Interview with Annette Bowles Lucas, April 27, 1990

Louie B. Nunn Center for Oral History, University of Kentucky Libraries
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00:00:05 - Introduction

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Partial Transcript: Okay, um--(laughs)--this is an oral history interview with Annette Bowles Lucas.

Segment Synopsis: The interviewer introduces his subject, Annette Bowles Lucas. She is to be interviewed for a black oral history project, which is to be donated to the University of Kentucky upon completion.

Keywords: African American history; Black Kentuckians; Oral histories

Subjects: African Americans.; University of Kentucky

00:00:44 - Childhood in Tallapoosa, Georgia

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Partial Transcript: Um, where exactly were you born at?

Segment Synopsis: Lucas talks about where she was born. She tells the interviewer her mother passed away when she was young and her father was away, working on the railroad. She talks about being taken care of by her father’s brother and his wife. She discusses her siblings, one brother and four sisters. Lucas talks about growing up on a farm in Tallapoosa, Georgia, describing the various crops they grew on the farm and the livestock they owned. Lucas tells the interviewer about different games they would play as children on the farm. She recalls owning a piano and singing spirituals around the house.

Keywords: African American social life; Cotton; Cows; Farm life; Pigs; Spirituals

Subjects: : African American families; African Americans; African Americans--Recreation; African Americans--Segregation; Childhood; Family farms; Piano; Spirituals (Songs); Tallapoosa (Ga.)

00:05:51 - Schooling / Attending church as a child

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Partial Transcript: Tell me, the school you went to, uh, was it int--I mean, did you have whites and blacks in the school?

Segment Synopsis: Lucas talks about the school she attended as a child while living in Tallapoosa, describing the layout of the school and its teachers. She discusses how she could only go to school when it rained because they would be unable to farm during the rain. Lucas then talks about the church of her childhood, including the family aspect of the church. She recalls not seeing white people often during her childhood, due to the spread-out nature of the community. Lucas talks about remembering some aspects of her childhood relating to the Great Depression, including homemade clothes made for her by her mother.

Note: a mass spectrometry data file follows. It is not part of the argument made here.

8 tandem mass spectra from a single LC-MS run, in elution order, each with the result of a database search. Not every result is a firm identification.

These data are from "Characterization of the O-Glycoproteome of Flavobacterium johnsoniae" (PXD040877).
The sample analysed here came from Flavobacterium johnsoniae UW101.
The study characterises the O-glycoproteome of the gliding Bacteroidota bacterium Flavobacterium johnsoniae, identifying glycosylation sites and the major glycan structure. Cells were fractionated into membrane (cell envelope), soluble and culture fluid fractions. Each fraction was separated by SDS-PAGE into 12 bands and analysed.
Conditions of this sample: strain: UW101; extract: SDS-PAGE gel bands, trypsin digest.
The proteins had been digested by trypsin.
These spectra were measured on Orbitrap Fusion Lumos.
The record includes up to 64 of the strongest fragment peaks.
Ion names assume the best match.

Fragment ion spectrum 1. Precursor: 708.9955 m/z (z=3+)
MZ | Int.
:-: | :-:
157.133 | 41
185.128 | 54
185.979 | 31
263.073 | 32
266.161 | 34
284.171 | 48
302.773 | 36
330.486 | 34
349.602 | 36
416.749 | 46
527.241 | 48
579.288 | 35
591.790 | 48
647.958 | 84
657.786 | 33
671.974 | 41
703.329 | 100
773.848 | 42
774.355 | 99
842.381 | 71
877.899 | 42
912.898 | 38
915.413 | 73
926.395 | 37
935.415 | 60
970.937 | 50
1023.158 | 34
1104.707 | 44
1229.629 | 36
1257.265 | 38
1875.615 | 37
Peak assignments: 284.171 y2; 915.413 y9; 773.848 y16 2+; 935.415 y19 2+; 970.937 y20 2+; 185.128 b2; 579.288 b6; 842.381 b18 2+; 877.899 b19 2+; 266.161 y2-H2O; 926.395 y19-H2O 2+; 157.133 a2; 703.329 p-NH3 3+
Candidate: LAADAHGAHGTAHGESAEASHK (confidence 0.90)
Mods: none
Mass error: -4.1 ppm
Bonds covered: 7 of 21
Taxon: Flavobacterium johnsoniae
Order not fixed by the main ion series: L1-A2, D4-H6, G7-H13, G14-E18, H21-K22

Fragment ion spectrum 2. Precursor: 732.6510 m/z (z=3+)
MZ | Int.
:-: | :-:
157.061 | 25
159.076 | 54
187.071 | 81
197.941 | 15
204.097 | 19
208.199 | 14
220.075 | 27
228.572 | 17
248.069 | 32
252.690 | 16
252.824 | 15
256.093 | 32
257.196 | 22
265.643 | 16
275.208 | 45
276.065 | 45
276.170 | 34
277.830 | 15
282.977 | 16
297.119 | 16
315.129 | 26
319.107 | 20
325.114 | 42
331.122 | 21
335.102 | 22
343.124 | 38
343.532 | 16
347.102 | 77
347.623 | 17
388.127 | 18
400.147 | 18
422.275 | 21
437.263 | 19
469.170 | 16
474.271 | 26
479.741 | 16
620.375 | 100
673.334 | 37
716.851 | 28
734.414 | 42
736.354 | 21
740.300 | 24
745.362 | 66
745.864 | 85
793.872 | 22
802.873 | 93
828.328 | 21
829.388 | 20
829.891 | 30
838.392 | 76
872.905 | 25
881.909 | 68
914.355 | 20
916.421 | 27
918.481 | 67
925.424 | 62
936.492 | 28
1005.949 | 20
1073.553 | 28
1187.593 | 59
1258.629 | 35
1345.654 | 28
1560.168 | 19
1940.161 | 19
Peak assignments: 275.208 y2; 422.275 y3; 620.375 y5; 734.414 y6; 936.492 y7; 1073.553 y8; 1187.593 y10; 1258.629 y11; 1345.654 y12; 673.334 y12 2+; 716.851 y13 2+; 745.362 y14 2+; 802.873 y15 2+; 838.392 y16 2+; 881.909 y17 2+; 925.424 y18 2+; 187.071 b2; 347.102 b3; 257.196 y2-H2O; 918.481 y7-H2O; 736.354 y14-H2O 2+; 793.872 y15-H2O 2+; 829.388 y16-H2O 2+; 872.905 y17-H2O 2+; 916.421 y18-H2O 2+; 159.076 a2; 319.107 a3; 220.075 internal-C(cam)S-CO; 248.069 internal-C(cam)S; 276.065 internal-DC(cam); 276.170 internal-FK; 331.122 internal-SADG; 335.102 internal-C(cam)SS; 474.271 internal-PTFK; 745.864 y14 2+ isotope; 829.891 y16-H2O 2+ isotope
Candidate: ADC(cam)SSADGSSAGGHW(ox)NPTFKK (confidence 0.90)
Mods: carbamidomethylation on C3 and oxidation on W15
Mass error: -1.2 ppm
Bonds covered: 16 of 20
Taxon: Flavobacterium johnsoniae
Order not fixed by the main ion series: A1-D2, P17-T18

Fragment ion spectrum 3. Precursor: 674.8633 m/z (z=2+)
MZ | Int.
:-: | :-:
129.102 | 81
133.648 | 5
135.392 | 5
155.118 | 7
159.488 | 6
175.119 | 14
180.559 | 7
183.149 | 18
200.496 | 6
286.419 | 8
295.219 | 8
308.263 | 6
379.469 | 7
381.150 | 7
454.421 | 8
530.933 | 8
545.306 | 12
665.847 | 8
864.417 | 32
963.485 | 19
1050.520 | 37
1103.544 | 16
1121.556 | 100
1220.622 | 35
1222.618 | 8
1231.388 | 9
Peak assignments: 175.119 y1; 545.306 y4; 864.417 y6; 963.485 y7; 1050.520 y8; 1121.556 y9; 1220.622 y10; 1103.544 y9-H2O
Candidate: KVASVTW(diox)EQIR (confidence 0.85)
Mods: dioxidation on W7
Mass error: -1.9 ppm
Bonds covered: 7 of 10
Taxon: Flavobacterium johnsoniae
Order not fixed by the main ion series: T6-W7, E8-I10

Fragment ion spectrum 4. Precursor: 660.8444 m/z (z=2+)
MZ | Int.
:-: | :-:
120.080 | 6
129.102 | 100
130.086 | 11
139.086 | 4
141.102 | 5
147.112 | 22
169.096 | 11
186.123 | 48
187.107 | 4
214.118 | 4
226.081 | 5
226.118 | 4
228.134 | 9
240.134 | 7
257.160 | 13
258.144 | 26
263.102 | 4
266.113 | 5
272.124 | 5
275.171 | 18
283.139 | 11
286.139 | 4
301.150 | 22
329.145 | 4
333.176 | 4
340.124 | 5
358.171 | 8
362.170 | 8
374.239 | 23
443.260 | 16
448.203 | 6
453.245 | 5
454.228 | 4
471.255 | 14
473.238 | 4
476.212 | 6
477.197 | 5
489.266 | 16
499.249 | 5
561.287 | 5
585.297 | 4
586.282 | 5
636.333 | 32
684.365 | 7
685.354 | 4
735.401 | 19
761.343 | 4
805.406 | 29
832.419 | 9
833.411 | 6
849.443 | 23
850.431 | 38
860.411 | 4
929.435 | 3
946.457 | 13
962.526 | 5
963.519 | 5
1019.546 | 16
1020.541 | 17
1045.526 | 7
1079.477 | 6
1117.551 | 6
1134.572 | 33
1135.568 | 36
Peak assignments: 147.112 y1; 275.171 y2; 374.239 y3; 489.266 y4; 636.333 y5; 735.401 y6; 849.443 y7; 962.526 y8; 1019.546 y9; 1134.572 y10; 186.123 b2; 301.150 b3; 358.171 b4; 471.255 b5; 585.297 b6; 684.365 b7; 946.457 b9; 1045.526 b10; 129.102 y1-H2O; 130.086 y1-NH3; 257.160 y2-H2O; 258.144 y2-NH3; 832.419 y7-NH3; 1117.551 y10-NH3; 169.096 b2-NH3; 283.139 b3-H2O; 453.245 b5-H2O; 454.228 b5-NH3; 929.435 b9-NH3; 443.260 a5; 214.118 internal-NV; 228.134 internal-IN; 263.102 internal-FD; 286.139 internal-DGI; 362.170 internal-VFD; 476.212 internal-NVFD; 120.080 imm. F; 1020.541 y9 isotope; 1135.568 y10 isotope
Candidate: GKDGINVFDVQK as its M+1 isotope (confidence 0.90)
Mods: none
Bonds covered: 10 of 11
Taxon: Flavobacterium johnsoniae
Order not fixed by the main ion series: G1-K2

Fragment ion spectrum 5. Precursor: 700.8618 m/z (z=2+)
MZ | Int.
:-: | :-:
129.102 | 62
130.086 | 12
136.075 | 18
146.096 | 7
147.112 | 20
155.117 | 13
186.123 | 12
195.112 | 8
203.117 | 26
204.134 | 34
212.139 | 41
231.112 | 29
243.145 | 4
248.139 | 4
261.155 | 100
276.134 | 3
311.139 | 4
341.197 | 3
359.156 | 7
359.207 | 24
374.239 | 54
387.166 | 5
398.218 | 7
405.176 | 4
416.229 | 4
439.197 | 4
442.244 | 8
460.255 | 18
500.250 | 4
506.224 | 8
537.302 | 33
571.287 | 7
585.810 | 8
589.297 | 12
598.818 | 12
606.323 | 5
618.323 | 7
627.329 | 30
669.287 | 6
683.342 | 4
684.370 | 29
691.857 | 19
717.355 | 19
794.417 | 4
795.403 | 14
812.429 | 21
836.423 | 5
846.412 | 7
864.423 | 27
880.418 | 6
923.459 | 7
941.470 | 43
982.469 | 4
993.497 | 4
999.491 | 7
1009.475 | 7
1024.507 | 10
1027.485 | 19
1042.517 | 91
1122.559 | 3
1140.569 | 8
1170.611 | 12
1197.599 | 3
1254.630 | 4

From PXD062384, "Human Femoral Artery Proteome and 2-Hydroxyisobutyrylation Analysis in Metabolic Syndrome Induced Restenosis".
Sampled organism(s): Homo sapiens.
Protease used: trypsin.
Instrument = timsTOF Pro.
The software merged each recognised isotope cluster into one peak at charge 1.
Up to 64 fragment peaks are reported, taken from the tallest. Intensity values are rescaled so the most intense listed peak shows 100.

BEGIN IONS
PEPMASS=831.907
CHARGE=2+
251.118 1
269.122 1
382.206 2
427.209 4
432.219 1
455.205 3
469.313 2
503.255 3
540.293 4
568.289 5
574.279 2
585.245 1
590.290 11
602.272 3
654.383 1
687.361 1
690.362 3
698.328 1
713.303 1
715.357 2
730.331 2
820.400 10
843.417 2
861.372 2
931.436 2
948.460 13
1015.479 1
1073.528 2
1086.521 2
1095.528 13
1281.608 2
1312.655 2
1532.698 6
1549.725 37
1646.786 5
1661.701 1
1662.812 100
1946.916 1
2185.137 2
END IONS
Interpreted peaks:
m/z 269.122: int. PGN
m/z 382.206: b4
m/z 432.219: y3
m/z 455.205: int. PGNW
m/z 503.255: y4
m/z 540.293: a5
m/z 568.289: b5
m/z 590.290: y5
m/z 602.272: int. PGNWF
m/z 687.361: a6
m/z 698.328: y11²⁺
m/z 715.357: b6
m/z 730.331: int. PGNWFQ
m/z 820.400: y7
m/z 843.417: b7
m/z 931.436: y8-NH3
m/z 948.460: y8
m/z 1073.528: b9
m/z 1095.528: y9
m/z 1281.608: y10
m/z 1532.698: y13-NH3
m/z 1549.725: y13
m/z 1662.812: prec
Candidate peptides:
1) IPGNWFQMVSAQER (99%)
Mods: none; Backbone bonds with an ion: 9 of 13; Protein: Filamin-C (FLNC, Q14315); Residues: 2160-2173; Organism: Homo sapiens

Keywords: Children of farmers; Country schools; Farm life conditions; Georgia farms; Great Depression; Social conditions; Tallapoosa (Ga.)

Subjects: African Americans--Education.; Clothing and dress.; Depressions--1929.; Teachers

00:11:45 - Moving to Lexington, Kentucky / Meeting her husband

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Partial Transcript: Now, when did you come to Lexington?

Segment Synopsis: Lucas recalls moving to Lexington in 1951, at the age of 14. She discusses her lack of political opinions during her childhood and teenage years. Lucas talks about her husband, Lonnie Lucas, a native of Lexington. She recalls meeting him while he walked on his way to work and how she realized she loved him.

Keywords: Couples; Dating; Falling in love; Personal opinions; Political opinions; Relationships

Subjects: African Americans--Kentucky--Lexington.; Blacks in Lexington; Korean War, 1950-1953; Lexington (Ky.); Marriage; Teenagers

00:16:04 - Death of Martin Luther King, Jr. / Married life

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Partial Transcript: This is around the same time that, um, Martin Luther King passed away.

Segment Synopsis: Lucas remembers where she was and what she was doing when she heard that Dr. King was assassinated. She recalls there was no rioting or anger in the streets after the death of Dr. King and doesn’t recall any reaction from the white citizens of Lexington about it. Lucas talks about her husband working for a meat packing company while she stayed home and worked as a housewife. She recalls her husband being supportive and quiet. Lucas details her responsibilities as a housewife, including keeping house and taking care of the children.

Keywords: Home life; Housewives; Personal opinions; Political opinions; Political reactions; Reactions; Stay-at-home mothers

Subjects: Civil rights demonstrations; Dual-career couples; Family life; Housewives; King, Martin Luther, Jr. 1929-1968; Lexington (Ky.); Lexington (Ky.)--Race relations.; Marriage; Mothers; United States. Civil Rights Act of 1964; Wives